Unless you're printing in the Spiral vase mode, each perimeter loop has to start and end somewhere. This start/endpoint creates a potentially visible vertical seam on the side of the object. It's also commonly referred to as zits, layer seams, or scars.
This seam will be especially visible if the shape of the object is cylindrical, without any sharp corners.
In order to hide the seam as much as possible, there are several seam placement options available in
Print settings - Layers and perimeters - Seam position.
Attempts to place the seam on the nearest edge of the current layer. If your model has sharp corners, this will make the seam effectively invisible.
To be precise, this will try to choose a concave non-overhang vertex so that the seam is hidden inside of the concave angle. If no concave non-overhang vertices are available, it will choose a convex non-overhang vertex. If none are available, it will choose a non-overhang vertex. The choice among the candidates is operated so that the start point is the nearest to the previous extruder position. So this option will optimize for short travels.
This will use the same logic as the Nearest for finding the candidates, but it will choose the one that is nearest to the start point of the previous layer. This will ensure the seam is mostly aligned throughout the whole object.
Random (left) vs Aligned (right) seam position
This will choose a different point for each layer, making the seam less noticeable at the cost of a less smooth surface (small zits scattered across the surface).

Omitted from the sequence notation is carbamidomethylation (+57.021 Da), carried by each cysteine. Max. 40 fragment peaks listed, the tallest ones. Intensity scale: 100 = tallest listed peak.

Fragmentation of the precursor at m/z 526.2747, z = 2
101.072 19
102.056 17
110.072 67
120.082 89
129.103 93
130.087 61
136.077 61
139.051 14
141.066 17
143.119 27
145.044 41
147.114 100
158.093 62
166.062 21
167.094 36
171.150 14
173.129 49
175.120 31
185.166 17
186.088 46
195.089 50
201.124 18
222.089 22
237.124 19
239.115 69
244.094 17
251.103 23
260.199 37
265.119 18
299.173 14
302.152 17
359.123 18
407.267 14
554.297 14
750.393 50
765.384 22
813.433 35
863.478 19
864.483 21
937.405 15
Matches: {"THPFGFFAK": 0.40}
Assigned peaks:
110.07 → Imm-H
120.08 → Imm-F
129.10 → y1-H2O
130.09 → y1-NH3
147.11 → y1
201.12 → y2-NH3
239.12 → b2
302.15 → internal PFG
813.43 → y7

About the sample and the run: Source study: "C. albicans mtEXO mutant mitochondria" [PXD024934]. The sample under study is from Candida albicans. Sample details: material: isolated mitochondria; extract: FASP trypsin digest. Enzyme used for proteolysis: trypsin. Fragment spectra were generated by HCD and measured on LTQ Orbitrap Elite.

It makes little sense to use Random seam position on models with corners/sharp edges, it's much better to use Nearest or Aligned in such cases. On the other hand, when printing cylindrical shapes without any sharp edges, Random seam position is a viable option.
Rear works similarly to Aligned, but it will try to position the seam close to max Y (rear of the print bed). It still tries to avoid overhangs and tries to put the seam in the corners.
With the FFF/FDM technology, it is not possible to entirely eliminate the seam. It will always be somewhat visible. However, with well-tuned settings, it shouldn't be too noticeable.
Settings that affect the visibility of the seam are Linear Advance and Extrusion multiplier calibration. Original Prusa profiles have these settings already tuned, but if you're fine-tuning a custom profile, you can try lowering the extrusion multiplier and calibrating the linear advance value to lower the visibility of the seam.
You can use the Vase mode to avoid the seam, but then you'll be limited to using only one perimeter and no infill.
If you have a question about something that isn't covered here, check out our additional resources.
And if that doesn't do the trick, you can send an inquiry to email@example.com or through the button below.